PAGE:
I got this book on the recommendation of my manager; I had it for a few months now in my Amazon “Saved for Later” (seriously, what's up with that, if I add an item to my cart and then don't want it I can only save for later vs. adding to my wishlist), and during a 1:1 I mentioned I had it there, and he bought it for me!! So I spent the past month or so reading through it on and off.
I think this book confirmed a lot of my original ideas about how software in production should be working. I say original as coming out of college into my first job and reading through a bunch of books on software. The thing about “original” though is I gradually lost my compass as the years went on, and doubted my original beliefs because of places I've worked at had different needs (and honestly addressed them in ways that could have gone better). This book brought back a lot of the core arguments, and backed them up with data.
I think what this book really excels at is selling the concept of survey management and qualitative data. I think for me as an engineer, I tend to value quantitative data a lot. The arguments against quantitative data they made, like “oh if something went wrong with your quantitative data a whole bunch of data points are off in the same way vs. much more stochastic outliers with bad qualitative data” and “you cant capture everything with your quantitative data” didn't really appeal a whole lot to me. Yeah, quantitative data can be bad, but there are ways in order to preserve data quality and I think at this point in the tech world people should be on the same page regarding quantitative data not capturing the full source of truth. I do agree though that having more data is always nice, and given data around people's thoughts, feelings, perceptions, etc. changes constantly, taking snapshots of that data and evolving that schema with people trained in-house to do so is really important for measuring org efficacy. I've seen this at my current place; we use this tool called Lattice, and it's really nice to keep track of 1:! / skip-level agenda items, weekly updates, and pulse surveys. This is on top of Google Forms (which I think come with our G Suite account), and third-party form builders like Qualtrics or SurveyMonkey.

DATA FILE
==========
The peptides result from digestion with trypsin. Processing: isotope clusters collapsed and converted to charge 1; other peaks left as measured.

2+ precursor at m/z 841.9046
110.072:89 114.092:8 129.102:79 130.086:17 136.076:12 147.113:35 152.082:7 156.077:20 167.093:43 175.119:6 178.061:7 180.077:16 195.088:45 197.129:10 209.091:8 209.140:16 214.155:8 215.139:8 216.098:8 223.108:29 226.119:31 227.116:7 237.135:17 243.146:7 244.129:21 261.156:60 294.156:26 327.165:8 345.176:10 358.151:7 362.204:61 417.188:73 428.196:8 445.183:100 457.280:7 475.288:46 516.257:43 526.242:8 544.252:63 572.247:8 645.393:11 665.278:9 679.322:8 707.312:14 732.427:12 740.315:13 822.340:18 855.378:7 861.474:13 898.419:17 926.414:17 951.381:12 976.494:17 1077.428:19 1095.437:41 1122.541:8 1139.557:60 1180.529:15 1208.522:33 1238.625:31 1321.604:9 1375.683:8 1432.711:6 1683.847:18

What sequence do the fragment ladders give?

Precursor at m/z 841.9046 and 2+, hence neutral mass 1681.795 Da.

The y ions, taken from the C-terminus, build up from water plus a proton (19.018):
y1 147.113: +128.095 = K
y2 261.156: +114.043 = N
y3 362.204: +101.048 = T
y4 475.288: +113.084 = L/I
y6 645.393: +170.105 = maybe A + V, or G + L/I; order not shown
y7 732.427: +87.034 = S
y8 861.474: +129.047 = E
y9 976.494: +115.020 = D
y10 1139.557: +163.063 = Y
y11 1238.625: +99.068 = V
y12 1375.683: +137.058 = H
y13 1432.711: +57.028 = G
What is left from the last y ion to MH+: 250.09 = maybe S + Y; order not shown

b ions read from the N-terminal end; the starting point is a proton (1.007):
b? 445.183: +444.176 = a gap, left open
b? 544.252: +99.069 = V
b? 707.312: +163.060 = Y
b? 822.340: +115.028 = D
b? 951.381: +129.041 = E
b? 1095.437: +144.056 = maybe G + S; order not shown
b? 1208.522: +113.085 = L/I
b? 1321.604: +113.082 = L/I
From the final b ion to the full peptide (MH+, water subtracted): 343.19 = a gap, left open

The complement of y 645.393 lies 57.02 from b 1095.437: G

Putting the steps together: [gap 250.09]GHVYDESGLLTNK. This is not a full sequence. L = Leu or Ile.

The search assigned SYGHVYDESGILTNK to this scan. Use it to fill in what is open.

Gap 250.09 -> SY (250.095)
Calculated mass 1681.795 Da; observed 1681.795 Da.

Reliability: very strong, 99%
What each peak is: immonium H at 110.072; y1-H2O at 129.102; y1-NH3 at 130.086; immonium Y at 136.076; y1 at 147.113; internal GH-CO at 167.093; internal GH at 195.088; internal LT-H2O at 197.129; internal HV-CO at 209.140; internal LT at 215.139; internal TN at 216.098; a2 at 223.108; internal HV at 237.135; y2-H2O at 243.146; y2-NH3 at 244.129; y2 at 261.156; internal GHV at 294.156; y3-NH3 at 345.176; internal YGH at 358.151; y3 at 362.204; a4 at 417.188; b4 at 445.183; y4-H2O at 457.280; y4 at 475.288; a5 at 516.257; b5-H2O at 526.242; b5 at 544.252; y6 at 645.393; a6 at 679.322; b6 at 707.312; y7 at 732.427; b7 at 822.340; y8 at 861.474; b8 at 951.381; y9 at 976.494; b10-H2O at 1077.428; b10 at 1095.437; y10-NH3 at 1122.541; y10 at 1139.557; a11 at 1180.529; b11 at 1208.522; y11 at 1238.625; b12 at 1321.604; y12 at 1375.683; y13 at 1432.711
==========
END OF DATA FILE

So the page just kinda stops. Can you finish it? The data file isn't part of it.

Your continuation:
Another good thing the book does is to tie in org culture with DevOps. I've seen this first-hand, working at orgs just with access to CI and without access to CI; it's a complete world of difference, because with CI the nits don't build up and cause friction between people and orgs. Wide permissions and audit trails help create a high-trust (but verifiable) environment, and logging + quality deployment topologies means easy tracing and patching of issues. Implementing all this really does add a smile to your lips and a bounce to your step when you're coming into work (or opening the laptop lid) every day.
One thing I wish the book did better was present its captured data. It mentioned that it's based off of a “State of DevOps” report, but I don't think the report is highlighted (or if it is, highlighted in color because this is black/white paperback). It'd also be nice in order to have a copy of the raw survey data as a CSV file hosted somewhere, so people / organizations can make their own deductions and see how the deductions are broken down within the book. There's some charts in the book to back some arguments, but I wish they were more substantive.
Overall, I think it's a quality book in order to adjust your org outlook, esp. if you're part of a larger organization (I don't know what a change assessment board is, I'm guessing it's relevant in larger orgs). Pretty quick, and fun too.